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Taiwan is dedicated to improving public health globally: VP

2017/09/19 20:31:57

CNA file photo

Taipei, Sept. 19 (CNA) Vice President Chen Chien-jen (陳建仁) said Tuesday Taiwan has worked with international groups and experts on dengue fever and is committed to helping improve public health globally.

Chen made his remarks while meeting a group of academics and experts attending the "Dengue Forum: Fighting Dengue Fever - Vaccine Intervention" held from Sept. 18-19 in Taipei.

The event looked at progress made in dengue fever prevention in Taiwan and highlighted the country's continuing efforts to contribute to improved public health around the world.

The vice president pointed out that in 2016 the National Mosquito-Borne Diseases Control Research Center collaborated with academics and experts to develop new technology on disease vector control.

Chen said Taiwan and the U.S. have signed agreements on the development of dengue fever vaccines and hopes that with the assistance of Professor Stephen Whitehead from the U.S. National Institutes of Health, Professor Anna Durbin from John Hopkins Bloomberg School of Public Health and other vaccine experts, it will be possible to develop the world's first dengue fever vaccine for seniors.

He added that the dengue NS1 rapid assay developed by the Bureau of Communicable Disease Control is authorized for domestic production in 2017.

The vice president also discussed how the New Southbound Policy relates to the Dengue Forum.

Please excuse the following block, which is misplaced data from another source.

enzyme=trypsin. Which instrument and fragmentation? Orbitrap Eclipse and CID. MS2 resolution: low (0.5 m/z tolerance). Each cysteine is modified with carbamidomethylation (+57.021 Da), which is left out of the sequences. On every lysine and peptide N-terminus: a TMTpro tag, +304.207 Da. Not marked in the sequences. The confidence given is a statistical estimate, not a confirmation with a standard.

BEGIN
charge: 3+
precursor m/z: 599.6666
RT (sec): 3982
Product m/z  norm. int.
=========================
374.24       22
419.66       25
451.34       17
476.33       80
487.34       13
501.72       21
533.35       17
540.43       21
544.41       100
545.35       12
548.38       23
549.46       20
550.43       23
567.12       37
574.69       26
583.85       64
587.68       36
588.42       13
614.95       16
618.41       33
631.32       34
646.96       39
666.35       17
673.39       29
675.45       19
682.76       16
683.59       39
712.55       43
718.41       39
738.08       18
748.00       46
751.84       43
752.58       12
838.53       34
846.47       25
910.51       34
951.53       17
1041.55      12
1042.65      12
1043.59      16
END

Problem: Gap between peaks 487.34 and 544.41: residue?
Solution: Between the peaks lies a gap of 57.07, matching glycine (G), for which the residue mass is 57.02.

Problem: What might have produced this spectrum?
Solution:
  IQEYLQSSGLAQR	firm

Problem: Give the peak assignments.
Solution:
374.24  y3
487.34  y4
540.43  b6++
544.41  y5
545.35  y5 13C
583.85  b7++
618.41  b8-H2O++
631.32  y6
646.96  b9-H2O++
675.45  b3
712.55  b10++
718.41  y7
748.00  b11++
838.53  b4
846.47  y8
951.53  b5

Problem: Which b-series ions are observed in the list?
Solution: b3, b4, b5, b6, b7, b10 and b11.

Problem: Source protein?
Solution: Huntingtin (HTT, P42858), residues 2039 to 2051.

Chen said he would like to strengthen Taiwan's relationship with South Asia and Southeast Asia, to enhance the sense of community and one area of focus is to push for medical cooperation as there is a high incidence of dengue fever in the area.

For the Taiwan Research-based Biopharmaceutical Manufacturers Association (TRPMA) hosting the Dengue Forum, the vice president expressed his gratitude, saying that such events are "very important to Taiwan."

He noted that dengue fever is one of the world's most prevalent infectious disease because sufferers often display no obvious symptoms and that facilitates the rapid spread of the disease.

He added that the World Health Organization classified dengue fever as a neglected tropical disease but for political reasons excludes Taiwan.

Chen said that the exclusion of Taiwan means a major gap in the global network for disease prevention and a serious threat to global public health and safety.

He noted that it is precisely because Taiwan is prevented from taking part in international health organizations that non-government organizations and expert exchanges and channels are so important.

The visitors received by the vice president included Michael Malison, adjunct professor from Emory university; Han Van Den Bosch, professor of international public health, Vrije Universiteit Amsterdam; and Steve Hsu-sung Kuo (郭旭崧), ambassador-at large on global health, amongst others, accompanied by Hsueh Jui-yuan (薛瑞元), deputy health minister.

(By Yeh Su-ping and William Yen)